In “Picnic,” Hal (the likable but distractingly gym-buffed David T. Patterson) is an ebullient drifter who lands in a small Kansas town and starts doing odd jobs for Mrs. Potts (Heather MacRae). The mere presence of this pulchritudinous life force sends the local women into a spin, from a suddenly giddy Mrs. Potts to the young beauty Madge (Ginna Le Vine) to the single schoolteacher Rosemary (Emily Skinner). Even Madge’s boyfriend, Alan (Rowan Vickers), gets a touch of Hal fever.
The contaminant in “Sheba” is Marie (Hannah Elless), a pretty coed who rents a room from Doc (Joseph Kolinski) and his wife, Lola (Ms. MacRae). The older couple appear happy enough, but their obsession with Marie suggests fault lines. Doc is in Alcoholics Anonymous and sticks to meticulous routines as a way to cope; he also sneaks looks at Marie, his fixed expression imbued with guilt and creepy desire.
As for Lola, she engages in conversation with deliverymen (all portrayed by John Cariani); the connection is played as a result of unbearable loneliness rather than misguided flirtation. She treats Marie like a surrogate daughter (her actual child died soon after birth), pouring onto her the affection she probably unleashed on her now-missing dog, Little Sheba.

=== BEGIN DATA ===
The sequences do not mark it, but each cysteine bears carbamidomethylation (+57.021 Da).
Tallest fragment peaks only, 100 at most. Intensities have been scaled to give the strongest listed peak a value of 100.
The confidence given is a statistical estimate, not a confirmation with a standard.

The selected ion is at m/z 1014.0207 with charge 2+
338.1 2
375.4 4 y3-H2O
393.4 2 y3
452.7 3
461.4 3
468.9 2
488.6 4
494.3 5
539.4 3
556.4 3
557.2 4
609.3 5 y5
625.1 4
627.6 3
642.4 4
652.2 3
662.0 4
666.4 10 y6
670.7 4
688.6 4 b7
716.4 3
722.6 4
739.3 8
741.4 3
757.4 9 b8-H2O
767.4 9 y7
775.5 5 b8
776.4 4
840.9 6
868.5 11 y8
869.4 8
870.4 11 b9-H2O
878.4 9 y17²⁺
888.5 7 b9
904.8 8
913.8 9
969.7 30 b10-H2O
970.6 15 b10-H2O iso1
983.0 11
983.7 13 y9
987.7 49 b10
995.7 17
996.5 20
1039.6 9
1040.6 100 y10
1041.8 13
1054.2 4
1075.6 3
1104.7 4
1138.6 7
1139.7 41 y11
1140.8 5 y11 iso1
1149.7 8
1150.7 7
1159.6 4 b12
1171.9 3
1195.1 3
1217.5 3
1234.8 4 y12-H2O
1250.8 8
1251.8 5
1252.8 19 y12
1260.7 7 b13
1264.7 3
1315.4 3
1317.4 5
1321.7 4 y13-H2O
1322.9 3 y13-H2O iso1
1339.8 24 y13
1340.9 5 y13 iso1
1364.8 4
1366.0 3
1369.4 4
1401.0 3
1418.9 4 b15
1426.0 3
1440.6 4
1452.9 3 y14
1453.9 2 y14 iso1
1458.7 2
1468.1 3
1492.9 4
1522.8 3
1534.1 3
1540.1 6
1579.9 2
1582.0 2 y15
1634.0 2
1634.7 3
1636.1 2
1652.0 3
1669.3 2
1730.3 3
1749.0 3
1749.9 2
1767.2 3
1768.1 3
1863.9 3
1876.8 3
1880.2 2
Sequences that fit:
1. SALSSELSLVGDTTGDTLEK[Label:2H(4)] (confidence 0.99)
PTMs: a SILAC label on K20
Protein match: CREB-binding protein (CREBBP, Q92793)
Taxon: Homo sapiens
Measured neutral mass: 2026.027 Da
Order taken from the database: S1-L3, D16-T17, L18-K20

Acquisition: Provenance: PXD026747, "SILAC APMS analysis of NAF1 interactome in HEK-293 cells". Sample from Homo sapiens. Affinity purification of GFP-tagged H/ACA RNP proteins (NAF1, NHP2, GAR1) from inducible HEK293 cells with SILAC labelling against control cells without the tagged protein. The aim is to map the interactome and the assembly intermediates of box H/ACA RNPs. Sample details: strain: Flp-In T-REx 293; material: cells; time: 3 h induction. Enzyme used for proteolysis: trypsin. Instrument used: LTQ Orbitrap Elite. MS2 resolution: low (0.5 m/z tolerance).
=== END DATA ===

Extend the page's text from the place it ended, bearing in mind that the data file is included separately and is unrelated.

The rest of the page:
The story is fairly predictable, especially with a bottle of whiskey sitting on top of the fridge like a malevolent lighthouse luring Doc to the shoals. But the play proves spoiler-proof, the payoff simply devastating.
“Sheba” and “Picnic” have a lot in common, most notably their juxtaposition of disappointed older characters with younger ones who still have the luxury of options. Some of these options may not be healthy or enduring, but at least the young’uns can try again. They don’t realize what their older counterparts know: Nothing lasts, least of all joy and looks. [Photo by Richard Termine/New York Times]
Doonesbury — Topic of the day.